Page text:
To illustrate this more fully, let us take the installation of a “bug” in the office of a subject. The eavesdropper might rent quarters nearby which would enable him to observe the comings and goings of the subject by the push of a button that could send a sonic, sub-sonic, cesium, infra-red or radio signal. This signal could be further sensitized by the possession of special tones or keying code signals; should someone attempt to do a search for the device, the eavesdropper would immediately hear the technician at work. By again pushing the control button, the eavesdropper could de-activate the unit or turn it off, leaving the searcher without a signal to follow.

In a case involving the conversion of a normal telephone into a live microphone, the eavesdropper supplies – from his remote listening post – the battery voltage necessary to make the microphone become alive. Again, should he hear someone attempting to make an inspection, he removes the battery voltage, and only a carefully trained searcher would know how to identify the telltale indications of the “hot” telephone mike.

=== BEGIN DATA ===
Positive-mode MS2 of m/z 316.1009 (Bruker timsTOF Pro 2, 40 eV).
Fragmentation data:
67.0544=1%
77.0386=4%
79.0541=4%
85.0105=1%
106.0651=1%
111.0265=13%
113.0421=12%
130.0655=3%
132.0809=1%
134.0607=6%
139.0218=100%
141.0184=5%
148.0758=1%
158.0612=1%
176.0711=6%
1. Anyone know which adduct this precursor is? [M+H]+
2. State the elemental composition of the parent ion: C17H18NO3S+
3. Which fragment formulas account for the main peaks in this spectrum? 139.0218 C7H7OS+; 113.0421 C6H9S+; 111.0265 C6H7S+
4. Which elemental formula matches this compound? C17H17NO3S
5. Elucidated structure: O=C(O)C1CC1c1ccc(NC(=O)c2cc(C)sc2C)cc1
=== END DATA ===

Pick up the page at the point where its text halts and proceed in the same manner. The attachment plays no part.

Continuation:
In the more sophisticated micro-miniature microphones and amplifiers, battery voltage to activate the devices is also supplied from the listening end. Again, since the voltage can be removed should the eavesdropper sense the danger of discovery, the only indication remaining would be the device itself, and it would generally be concealed in such a way that a mere pinhole would be visible. If this kind of device were to be placed behind wood paneling that contained many nail holes, the mike-intake hole would appear no different than any of the other tiny perforations.